Public spending per head of population in Scotland is 16% above the UK average. Scots receive £1,500 more public expenditure per head of population than people in England, Wales or Northern Ireland. This is due to Scotland’s sparse population and allows for the delivery of quality public services to remote areas. This level of spending is protected via the Barnett formula and at present Scotland benefits from a £9 billion fiscal transfer from the rest of the UK.
However, if Scotland were to leave the UK, the Barnett formula would be replaced by a Brussels formula where Scotland would go from being a net beneficiary of the UK to being a net contributor to the EU. Without Margaret Thatcher’s rebate, Scotland’s EU contributions could total £3 billion per annum. At the next referendum, instead of considering how best to use Scotland’s money to build hospitals and schools, voters would instead be asked to subsidise landowning farmers in France and to prioritise infrastructure projects in Eastern Europe.
The UK is on a trajectory of devolving greater power to its nations and regions and Scotland now has one of the most powerful devolved assemblies in the world, whereas the EU is on a continuous drive towards extracting ever greater levels of sovereignty from the democratic parliaments of its members. Post-Brexit Scotland can also expect to have greater control over a large array of policy areas such as farming, fishing, procurement rules, state aid laws and employment legislation that it will never have as a member of the European Union.
According to the latest official figures, Scotland sells £49.8 billion worth of goods and services to the rest of the UK, compared with £12.3 billion to the EU. This means the UK single market is worth 4 times more to the incomes, prosperity and pensions of Scots than the EU single market. The UK single market is also fully developed in terms of goods, services, capital and labour, whereas the EU single market is half-formed with no single market for services and an incomplete one for goods and labour.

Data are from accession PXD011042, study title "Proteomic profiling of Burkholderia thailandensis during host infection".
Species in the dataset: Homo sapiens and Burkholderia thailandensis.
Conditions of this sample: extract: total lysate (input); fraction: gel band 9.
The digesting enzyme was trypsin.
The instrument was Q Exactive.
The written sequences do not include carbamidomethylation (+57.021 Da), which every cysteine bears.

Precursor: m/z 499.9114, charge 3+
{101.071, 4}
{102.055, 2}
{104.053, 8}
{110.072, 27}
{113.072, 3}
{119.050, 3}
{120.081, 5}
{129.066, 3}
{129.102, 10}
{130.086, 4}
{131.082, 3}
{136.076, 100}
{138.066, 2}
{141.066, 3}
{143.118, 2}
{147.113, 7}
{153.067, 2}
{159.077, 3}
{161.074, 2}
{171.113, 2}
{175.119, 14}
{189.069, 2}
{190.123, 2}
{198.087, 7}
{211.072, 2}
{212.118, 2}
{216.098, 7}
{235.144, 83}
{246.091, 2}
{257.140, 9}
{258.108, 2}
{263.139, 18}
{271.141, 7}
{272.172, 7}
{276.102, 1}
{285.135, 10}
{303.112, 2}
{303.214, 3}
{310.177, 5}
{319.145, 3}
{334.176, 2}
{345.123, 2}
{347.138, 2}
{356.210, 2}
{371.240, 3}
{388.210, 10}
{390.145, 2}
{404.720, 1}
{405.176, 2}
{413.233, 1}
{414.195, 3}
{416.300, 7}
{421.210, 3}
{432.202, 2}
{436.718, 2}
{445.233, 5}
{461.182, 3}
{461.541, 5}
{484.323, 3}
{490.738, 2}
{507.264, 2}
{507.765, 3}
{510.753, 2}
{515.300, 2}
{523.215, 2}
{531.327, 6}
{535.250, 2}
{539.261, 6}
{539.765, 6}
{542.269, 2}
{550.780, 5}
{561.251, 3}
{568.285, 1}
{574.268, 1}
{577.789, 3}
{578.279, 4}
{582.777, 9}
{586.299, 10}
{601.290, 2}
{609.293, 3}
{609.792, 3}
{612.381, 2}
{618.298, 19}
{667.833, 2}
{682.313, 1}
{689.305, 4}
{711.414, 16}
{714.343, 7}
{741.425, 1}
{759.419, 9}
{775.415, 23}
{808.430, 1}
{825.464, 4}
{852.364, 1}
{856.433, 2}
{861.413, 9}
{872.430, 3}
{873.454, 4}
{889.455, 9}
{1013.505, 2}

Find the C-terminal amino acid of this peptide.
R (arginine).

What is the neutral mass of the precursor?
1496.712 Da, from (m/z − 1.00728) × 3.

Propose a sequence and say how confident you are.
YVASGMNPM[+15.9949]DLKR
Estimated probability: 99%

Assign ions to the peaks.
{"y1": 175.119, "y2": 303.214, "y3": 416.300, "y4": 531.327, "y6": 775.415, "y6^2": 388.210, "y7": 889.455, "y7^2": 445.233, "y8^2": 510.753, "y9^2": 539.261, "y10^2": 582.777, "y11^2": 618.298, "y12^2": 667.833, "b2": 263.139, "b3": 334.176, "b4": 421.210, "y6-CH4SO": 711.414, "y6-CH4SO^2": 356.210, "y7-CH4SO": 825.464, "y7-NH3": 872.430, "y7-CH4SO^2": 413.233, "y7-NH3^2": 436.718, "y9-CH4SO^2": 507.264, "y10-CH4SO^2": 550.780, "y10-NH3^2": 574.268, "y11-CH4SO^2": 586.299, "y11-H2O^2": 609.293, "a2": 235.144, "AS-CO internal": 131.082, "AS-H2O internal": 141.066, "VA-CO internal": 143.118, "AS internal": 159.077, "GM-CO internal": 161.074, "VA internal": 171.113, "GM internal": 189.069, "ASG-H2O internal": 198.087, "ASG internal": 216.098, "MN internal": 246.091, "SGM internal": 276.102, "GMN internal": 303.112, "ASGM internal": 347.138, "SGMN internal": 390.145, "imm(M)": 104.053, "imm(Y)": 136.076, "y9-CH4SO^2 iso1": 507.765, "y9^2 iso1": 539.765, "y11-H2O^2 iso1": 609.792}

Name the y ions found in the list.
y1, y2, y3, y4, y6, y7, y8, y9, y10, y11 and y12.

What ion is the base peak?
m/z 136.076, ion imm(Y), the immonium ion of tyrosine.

In the 2014 referendum, above and beyond concerns about the economy, the currency and the NHS, the surest indicator of voting preference was identity. People who identified more as Scottish tended to vote Yes and those who identified more as British favoured No. A recent Yougov survey had the number of Scots identifying as either British or some combination of British and Scottish at 67%. By contrast a 2014 poll showed just 9% of people in Scotland chose ‘European’ from a list of various geographic or national identities that might describe them, compared with 15% of people in Britain as a whole. Furthermore, less than 15% of voters in 2014 considered EU membership to be an important factor in making their referendum decision.
Scots’ sense of European identity is wafer thin and whatever reasons 62% of Scots felt for voting to remain in the EU, a strong emotional identification with Europe was not one of them. Running a pro-EU referendum campaign seeking to convince Scots to choose Europe over Britain is on unsteady ground from the very beginning.
Scotland also has shared cultural, linguistic and historical links forged over the preceding hundreds of years with our fellow countries of Great Britain that invites no similar comparison with any place in continental Europe. There is simply no way to argue that the EU is more important to Scotland than the UK on any political, social or economic level and by framing the Scottish referendum in this way the SNP appear to have handicapped their cause.
The SNP may have found their trigger to demand a rerun of the 2014 contest but by attaching the cause of Scottish independence so strongly to membership of the EU, they have undermined their entire prospectus for Scotland’s life outside the UK and damaged their chances of winning any second referendum.
The SNP now believe Scotland should separate from the UK for the purpose of submerging within a much larger political union where Scotland will have less influence, less economic prosperity and will have to legally commit to joining the macroeconomic abomination of the European single currency. The SNP will have a difficult job convincing wavering 2014 No voters of this prospect, never mind the 500,000 Yes voters who also supported leaving the European Union.